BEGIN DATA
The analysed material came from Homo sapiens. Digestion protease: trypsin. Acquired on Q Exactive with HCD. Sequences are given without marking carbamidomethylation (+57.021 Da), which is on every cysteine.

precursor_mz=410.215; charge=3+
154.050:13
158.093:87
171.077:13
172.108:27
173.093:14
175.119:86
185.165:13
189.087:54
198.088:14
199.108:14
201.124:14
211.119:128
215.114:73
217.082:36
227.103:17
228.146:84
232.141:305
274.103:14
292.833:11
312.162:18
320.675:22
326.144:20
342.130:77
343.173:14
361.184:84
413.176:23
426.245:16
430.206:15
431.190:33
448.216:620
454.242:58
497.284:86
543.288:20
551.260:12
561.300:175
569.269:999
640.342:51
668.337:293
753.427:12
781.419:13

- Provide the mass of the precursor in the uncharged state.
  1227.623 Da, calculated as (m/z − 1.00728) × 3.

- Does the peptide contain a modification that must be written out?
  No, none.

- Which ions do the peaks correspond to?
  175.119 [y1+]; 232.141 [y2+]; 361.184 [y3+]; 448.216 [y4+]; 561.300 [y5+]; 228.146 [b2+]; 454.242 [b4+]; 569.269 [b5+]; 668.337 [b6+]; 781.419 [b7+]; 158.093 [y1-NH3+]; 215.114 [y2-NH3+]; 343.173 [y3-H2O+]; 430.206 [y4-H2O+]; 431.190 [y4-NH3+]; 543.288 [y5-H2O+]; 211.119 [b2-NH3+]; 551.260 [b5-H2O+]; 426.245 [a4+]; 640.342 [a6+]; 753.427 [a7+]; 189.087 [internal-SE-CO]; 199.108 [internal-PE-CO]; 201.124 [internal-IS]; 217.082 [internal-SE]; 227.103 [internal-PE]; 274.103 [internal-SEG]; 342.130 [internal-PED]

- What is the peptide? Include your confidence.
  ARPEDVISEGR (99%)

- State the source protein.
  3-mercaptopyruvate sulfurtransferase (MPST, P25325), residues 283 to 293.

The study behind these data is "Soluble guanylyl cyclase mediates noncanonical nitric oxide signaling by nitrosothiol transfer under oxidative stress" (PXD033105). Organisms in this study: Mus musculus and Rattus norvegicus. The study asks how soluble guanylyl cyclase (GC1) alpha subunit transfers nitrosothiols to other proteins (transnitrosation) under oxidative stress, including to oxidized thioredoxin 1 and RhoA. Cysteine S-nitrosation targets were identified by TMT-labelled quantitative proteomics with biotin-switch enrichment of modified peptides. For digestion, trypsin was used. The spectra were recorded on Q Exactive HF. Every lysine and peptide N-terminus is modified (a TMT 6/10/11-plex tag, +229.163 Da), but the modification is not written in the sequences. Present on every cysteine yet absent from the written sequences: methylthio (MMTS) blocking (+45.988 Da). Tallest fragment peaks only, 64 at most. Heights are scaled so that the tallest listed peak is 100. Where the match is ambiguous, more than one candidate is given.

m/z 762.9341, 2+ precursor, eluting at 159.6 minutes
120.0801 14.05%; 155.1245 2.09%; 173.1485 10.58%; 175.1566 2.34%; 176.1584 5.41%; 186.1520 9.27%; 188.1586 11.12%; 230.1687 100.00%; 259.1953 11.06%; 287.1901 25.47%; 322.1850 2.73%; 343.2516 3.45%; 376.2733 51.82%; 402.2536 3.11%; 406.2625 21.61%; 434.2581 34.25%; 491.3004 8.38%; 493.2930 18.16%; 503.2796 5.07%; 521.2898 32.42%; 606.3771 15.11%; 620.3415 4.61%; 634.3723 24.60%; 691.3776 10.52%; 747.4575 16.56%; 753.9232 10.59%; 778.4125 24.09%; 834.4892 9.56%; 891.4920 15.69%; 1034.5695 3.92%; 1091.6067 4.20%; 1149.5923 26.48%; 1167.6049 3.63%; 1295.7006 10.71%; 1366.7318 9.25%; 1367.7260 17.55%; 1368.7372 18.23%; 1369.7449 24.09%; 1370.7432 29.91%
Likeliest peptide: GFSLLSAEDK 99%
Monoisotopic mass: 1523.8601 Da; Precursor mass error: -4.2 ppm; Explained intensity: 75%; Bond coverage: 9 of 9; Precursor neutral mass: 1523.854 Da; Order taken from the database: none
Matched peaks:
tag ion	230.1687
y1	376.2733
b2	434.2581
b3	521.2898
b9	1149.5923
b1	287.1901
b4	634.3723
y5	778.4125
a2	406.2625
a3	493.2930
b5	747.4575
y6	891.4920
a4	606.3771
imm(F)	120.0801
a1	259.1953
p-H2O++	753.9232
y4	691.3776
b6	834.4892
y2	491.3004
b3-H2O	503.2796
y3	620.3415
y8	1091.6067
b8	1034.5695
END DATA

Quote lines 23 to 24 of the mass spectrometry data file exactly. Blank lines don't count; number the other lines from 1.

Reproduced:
320.675:22
326.144:20